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Tuesday, June 12, 2012

A demand is directly related to compensation when its primary characteristic is a modification in the amount or level of compensation and is thus arbitrable


A demand is directly related to compensation when its primary characteristic is a modification in the amount or level of compensation and is thus arbitrable
County of Orange and Sheriff of Orange County and Orange County Deputy Sheriff’s Police Benevolent Association, Inc., 44 PERB ¶3023, U-28693, U-28738 

The Board reaffirmed that a demand is directly related to compensation, and therefore arbitrable under §209.4(g) of the Public Employees’ Fair Employment Act (Act), when its sole, predominant or primary characteristic is a modification in the amount or level of compensation.

In making such a determination, the Board compares the proposal with the lists of subjects specifically identified by the Legislature in §209.4(g) of the Act. The Board, however, reversed the decision in Putnam County Sheriff’s Dept PBA, Inc., 38 PERB ¶3031 (2005), to the extent it held that a proposal seeking a change in the aggregate amount or level of compensation received by unit members from the nonuse of sick leave is nonarbitrable under §209.4(g) of the Act.

The Board concluded that the primary characteristic of such a demand is the monetization of sick leave, a compensatory benefit ordinarily unavailable to public employees.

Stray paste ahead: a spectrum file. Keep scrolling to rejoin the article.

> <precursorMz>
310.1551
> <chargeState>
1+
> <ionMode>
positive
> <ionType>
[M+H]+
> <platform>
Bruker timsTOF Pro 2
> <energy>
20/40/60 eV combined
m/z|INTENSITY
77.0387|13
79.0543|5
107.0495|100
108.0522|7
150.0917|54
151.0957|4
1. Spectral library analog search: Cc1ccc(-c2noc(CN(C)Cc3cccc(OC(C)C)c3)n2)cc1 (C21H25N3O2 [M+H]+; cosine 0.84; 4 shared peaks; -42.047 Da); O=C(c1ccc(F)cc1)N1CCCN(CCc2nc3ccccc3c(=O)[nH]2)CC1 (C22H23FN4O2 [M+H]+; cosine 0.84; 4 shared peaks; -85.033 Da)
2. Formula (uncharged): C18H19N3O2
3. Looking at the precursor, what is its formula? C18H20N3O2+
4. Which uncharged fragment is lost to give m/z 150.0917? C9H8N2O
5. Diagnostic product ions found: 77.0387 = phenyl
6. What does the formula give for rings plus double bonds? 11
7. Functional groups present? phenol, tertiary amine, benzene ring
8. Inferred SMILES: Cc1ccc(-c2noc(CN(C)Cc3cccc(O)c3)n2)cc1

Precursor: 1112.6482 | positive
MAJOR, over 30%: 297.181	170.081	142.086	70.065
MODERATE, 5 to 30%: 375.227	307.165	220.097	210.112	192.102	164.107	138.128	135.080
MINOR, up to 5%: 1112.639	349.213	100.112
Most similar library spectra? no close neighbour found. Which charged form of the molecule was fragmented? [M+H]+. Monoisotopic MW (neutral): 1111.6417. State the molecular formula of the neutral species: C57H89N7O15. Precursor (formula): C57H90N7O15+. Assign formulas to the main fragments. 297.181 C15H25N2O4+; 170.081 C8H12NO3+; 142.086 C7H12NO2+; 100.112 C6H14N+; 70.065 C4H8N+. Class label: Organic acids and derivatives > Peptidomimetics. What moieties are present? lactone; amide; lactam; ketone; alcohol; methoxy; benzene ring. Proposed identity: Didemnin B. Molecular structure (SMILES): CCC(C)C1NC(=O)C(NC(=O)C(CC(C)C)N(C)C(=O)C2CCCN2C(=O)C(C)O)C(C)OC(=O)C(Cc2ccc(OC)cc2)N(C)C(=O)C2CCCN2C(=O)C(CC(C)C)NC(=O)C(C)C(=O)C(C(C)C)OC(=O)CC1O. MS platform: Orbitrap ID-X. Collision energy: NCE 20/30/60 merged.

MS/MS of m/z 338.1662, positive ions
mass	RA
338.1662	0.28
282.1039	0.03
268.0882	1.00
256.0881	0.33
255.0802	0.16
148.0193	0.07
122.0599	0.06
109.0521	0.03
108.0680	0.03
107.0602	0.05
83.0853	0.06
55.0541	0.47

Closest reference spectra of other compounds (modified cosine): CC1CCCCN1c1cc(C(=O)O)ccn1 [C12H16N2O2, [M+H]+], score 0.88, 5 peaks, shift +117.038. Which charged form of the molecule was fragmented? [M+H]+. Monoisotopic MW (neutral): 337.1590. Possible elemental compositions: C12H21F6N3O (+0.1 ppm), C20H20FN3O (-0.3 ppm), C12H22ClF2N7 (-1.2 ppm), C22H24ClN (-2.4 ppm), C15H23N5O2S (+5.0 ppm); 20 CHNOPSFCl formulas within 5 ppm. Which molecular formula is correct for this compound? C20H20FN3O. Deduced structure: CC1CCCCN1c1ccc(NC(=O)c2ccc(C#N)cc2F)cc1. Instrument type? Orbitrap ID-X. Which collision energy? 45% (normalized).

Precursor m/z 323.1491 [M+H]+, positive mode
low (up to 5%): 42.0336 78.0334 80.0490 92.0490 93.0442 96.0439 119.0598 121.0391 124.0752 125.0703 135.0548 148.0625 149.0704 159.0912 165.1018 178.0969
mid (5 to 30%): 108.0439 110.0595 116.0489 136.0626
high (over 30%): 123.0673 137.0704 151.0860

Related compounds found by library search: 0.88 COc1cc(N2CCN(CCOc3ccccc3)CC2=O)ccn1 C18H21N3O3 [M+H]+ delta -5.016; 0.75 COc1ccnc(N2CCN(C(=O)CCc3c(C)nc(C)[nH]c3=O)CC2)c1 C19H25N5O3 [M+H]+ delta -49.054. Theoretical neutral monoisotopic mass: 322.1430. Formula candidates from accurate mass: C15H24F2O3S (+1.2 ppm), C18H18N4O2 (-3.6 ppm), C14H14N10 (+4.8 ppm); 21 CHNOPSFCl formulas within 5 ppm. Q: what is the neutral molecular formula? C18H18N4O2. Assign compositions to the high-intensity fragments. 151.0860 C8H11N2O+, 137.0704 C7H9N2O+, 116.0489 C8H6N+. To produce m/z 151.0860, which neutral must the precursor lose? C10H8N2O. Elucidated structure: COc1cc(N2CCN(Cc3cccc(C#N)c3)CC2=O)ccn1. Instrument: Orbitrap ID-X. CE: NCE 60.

In addition, the Board reversed Sullivan County Patrolmen’s Benevolent Association, 39 PERB ¶3034 (2006) to the extent it concluded that a proposal seeking to permit the conversion of overtime compensation into compensatory leave and to permit the subsequent remonetization of that leave back into cash or to be applied to health insurance is nonarbitrable because it relates only to “potential” compensation.

The Board held that union proposals in the present cases seeking to permit the conversion of accumulated unused leave time into cash at the time of separation from service were arbitrable under §209.4(g) of the Act because each seeks a form of deferred compensation. However, the Board found that a proposal to increase the amount of compensatory leave time that can be accumulated is nonarbitrable.

Finally, it found a proposal to require an unpaid leave of absence to run currently with leave under the Family Medical Leave Act was nonarbitrable.

PERB reached the same conclusion concerning a unitary demand involving overtime, flex time and scheduling. 

Practice tip noted by PERB staff:  The practical impact of the distinction drawn in §209.4(g) of the Act between arbitrable and nonarbitrable subjects might lead parties to choose to segregate arbitrable subjects from the nonarbitrable in their initial proposals or to sever them during the course of negotiations. While such an approach is not obligatory under §209.4(g) of the Act, it can help avoid unnecessary delays in the issuance of interest arbitration awards and fact-finding reports following an impasse. In contrast, placing arbitrable and nonarbitable subjects into a single demand creates the high risk that the demand will be treated as a nonarbitrable unitary demand. 

Handbooks focusing on State and Municipal Public Personnel Law continue to be available for purchase via the links provided below:

The Discipline Book at http://thedisciplinebook.blogspot.com/

A Reasonable Penalty Under The Circumstances at http://nypplarchives.blogspot.com

The Disability Benefits E-book: at http://section207.blogspot.com/

Layoff, Preferred Lists at http://nylayoff.blogspot.com/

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